- SNB removes 1.20 EUR/CHF cap and cuts deposits rates
- ECB expected to announced QE, devil will be in the details
- Danish National Bank’s exposure to EUR could be costly
Based on the number of scheduled events this week the market expected this week to a slow one. Enter the Swiss National Bank (SNB). Single-handedly the SNB managed to send shockwaves through global markets this week as it abandoned its €1.20 EUR/CHF line in the sand first implemented three-and-half years ago. It also lowered interest rates on deposits further, a deterrent to parking cash with the central bank. The about-face by the Swiss authorities managed to push gold prices to a five-month high ($1,263) as investors sought sanctuary in the yellow metal.
This late week aftershock will be felt for a long time, if not for months, just as market participants prepare themselves for next week’s onslaught of diarized event risks. Not surprisingly, central banks again take center stage: the Bank of Japan and Bank of Canada. But the main focus will be the ECB and the possible implementation of sovereign debt bond-buying or QE. For months, a large percentage of the FX market has been pricing in that eventuality for January 22.
Will the ECB Disappoint?
Will ECB chief Mario Draghi and his fellow cohorts manage to deliver what the market has been pricing in over the past few months in particular? Will QE be finally tabled? If so, will the ECB’s monetary plans and initiatives go far enough to address the eurozone’s growth and lower inflation concerns? If he disappoints the market, Draghi will lose a considerable amount of street credibility very quickly, much like the SNB’s Jordan.
Following the January 22 ECB meeting is a crucial Greek parliamentary election on January 25. The possibility and disruption of a “Grexit” (a Greek exit from the eurozone) is top of mind.
Investors should keep an eye on the Danish National Bank as it is the most exposed to an ECB policy change with its currency pegged to the EUR. Even the Swedish Riksbank cannot afford a rise in its own currency given recent consumer-price index headlines indicating domestic prices are barely rising, and like most central banks, it too has an inflation target of +2%. Nevertheless, an aggressive ECB will put further pressure on the Riksbank to ease further to alleviate some of the pressure on SEK from a safer-haven perspective (EUR/SEK €9.4566).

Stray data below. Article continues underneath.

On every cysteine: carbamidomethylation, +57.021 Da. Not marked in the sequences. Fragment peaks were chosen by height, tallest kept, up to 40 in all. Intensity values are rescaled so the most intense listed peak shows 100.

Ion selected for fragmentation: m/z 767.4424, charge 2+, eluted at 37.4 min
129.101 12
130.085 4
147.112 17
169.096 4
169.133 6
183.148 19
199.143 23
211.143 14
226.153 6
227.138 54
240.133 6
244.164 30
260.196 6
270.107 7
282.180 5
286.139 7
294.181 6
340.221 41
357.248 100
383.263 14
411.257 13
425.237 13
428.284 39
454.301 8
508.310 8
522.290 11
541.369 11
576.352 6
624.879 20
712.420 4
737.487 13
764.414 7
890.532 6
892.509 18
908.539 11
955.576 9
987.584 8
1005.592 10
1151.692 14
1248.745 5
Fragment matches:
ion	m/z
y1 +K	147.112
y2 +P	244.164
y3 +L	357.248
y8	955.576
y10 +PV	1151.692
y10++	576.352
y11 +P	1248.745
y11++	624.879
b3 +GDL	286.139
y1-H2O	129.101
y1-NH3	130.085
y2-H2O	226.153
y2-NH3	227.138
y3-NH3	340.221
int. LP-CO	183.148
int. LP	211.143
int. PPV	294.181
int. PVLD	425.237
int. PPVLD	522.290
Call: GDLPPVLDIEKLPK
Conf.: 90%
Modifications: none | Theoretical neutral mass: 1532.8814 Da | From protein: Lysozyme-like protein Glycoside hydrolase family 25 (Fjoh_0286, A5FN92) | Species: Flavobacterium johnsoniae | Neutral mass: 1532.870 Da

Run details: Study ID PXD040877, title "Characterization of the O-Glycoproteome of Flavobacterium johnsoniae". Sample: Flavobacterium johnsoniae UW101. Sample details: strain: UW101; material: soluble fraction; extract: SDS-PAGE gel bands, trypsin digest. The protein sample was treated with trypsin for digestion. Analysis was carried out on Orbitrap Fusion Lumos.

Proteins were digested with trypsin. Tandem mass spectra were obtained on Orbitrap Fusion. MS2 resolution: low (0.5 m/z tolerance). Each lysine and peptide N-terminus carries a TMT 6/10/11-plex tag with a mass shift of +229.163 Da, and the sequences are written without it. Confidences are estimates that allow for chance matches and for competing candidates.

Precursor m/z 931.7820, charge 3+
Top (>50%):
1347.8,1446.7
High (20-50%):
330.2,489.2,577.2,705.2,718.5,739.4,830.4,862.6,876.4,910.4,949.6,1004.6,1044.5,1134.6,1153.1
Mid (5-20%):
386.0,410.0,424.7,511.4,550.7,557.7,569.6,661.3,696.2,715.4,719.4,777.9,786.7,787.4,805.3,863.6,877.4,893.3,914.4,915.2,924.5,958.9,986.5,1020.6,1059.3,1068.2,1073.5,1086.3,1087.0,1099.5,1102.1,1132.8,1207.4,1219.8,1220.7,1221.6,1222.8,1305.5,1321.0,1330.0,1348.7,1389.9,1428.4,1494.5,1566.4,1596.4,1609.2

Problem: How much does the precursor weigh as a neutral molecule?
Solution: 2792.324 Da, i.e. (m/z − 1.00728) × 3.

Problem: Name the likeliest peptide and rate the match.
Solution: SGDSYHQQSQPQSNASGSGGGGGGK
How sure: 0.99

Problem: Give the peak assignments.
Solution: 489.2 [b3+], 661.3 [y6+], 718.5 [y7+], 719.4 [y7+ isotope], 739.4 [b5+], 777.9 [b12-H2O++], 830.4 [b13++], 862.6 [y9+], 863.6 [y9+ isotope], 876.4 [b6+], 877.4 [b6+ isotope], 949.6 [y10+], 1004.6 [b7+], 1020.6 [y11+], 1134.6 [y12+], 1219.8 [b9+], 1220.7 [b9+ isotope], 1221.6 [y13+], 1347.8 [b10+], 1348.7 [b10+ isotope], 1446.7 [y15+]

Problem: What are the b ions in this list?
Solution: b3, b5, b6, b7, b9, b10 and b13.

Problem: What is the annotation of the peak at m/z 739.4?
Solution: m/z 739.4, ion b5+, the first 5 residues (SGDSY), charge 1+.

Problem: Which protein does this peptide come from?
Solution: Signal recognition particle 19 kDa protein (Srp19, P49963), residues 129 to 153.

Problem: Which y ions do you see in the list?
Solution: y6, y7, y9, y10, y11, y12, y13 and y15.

Next week in Europe
The Chinese fourth quarter growth data will accelerate the pace of releases on Monday. Forecasts are varied, but the market expects further slowdown from previous quarters as government action has been effective only in smoothing the rate of decline, but haven’t managed to reverse the trend. Commodities will be heavily linked to the final GDP figures as unsold inventories continue to accrue as demand shrinks.
How times have changed. After the crisis of 2008 central banks were commended for working in unison to avoid further global turmoil. After the United States’s Federal Reserve announced its plans to taper its bond-buying program it marked an end to the era of monetary policy coordination. Forward guidance entered the market’s everyday lexicon as central bankers could telegraph their intentions to boost economic growth. Compared to then, the new normal is based on unexpected or contradictory actions.
The Bank of Japan had a timely date for their market shock on October 31, 2014. Announcing an increase in its stimulus program, that while expected given the precarious state of the Japanese economy had been denied previously by governor Kuroda. The Swiss National Bank shook the market this week with an unexpected end to the CHF peg to the EUR at 1.20 that lasted three and a half years. That strategy proved ineffective and had the potential to be even costlier if allowed to carry over into next week, where the European Central Bank (ECB) is on line to announce a quantitative program to boost the Eurozone out of recession.
The ECB announcement next week will be the highlight on what already priced in to be a major week in trading. The ironic twist is the the SNB probably chose this week to release their shock decision because of the lack of noise from other central banks. The result was that without anything else going on the news was magnified and could have overshot the central bank’s intention. Mario Draghi will have the tough task of delivering on very high expectations from the market. The big question mark hangs not on QE, but on what type of QE will be announced as there is still deep divisions within the European Union on what should be done.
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